In mid-January I squeezed in a research trip to Berlin in the only week I had available. Whilst my students sat their exams, I headed to the archives to lay the groundwork for our exhibition – Weimar 1919-1933: Dancing on a Volcano. Public engagement was not even in my mind as I went from archive to one meeting after another. So, I was not expecting to give a spontaneous talk to a group of teachers taking part in Goethe Institut training, and nor were they expecting to find a German speaking UK academic wandering around Rosenstrasse who could tell them all about the events of February/March 1943 and the memorials to them, but that is exactly what happened.

Rosenstrasse (roughly translated to Rose Street) is a seemingly insignificant side street in the eastern part of the capital’s central district, Mitte, just off of the far more famous Alexanderplatz. The street itself has a long history stretching back to the 1700s. Back then it was known as Hurengasse, which could be translated -with all the implicit and intended irony of the original as Whores’ Passage – given that at that time the street was linked to the city’s sex trade. The street’s later re-naming was itself a tongue-in-check reference to the street’s links to prostitution, in an example of Berlin’s ironic take on its own gentrification – the idea of the roses lending beauty, hiding what went on there, whilst simultaneously alluding to it for those in the know. The renaming was less rose and more fig leaf, but it is a little nugget of history that has largely been lost over the centuries.

Setting aside the sex trade history, Rosenstrasse, and the adjacent Heidereutergasse, has a long connection to Berlin’s Jewish heritage as well. In 1714 Berlin’s first synagogue, located on the corner of Heidereutegasse and Rosenstrasse, was consecrated.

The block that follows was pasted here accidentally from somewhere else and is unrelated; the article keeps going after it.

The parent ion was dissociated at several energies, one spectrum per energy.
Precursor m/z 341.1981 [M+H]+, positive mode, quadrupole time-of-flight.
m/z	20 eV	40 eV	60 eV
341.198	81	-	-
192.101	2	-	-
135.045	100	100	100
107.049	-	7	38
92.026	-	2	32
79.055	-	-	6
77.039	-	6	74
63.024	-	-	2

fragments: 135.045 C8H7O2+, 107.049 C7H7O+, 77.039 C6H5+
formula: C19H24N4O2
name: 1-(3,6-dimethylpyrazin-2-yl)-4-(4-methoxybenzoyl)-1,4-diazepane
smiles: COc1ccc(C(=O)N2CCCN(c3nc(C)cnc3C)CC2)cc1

Information Display Board, Heidereutergasse, Berlin. Image copyright, H Potter, 2016

It was renamed die Alte Synagogue once the more famous, larger synagogue on Oranienburgerstrasse was built in the 1860s but it served as a place of worship until the early 1940s. It was damaged in bombing in the latter stages of the Second World War. The ruins were eventually torn down in the 1960s, along with the neighbouring office building on Rosenstrasse, their significance – which we’ll come back to – entirely overlooked. By the early 1990s, this part of the cityscape was long forgotten, concreted over and surrounded by GDR era architecture. It was only as the events in Rosenstrasse in 1943 began to gain wider public interest, and the land that had once belonged to Berlin’s Jewish Community was returned to them in the 1990s, that the street itself began to change appearance once more. Now, where the synagogue once stood is a memorial sculpture Block der Frauen by the late Ingeborg Hunzinger, surrounded by the synagogue’s foundations, which were excavated in the early 2000s.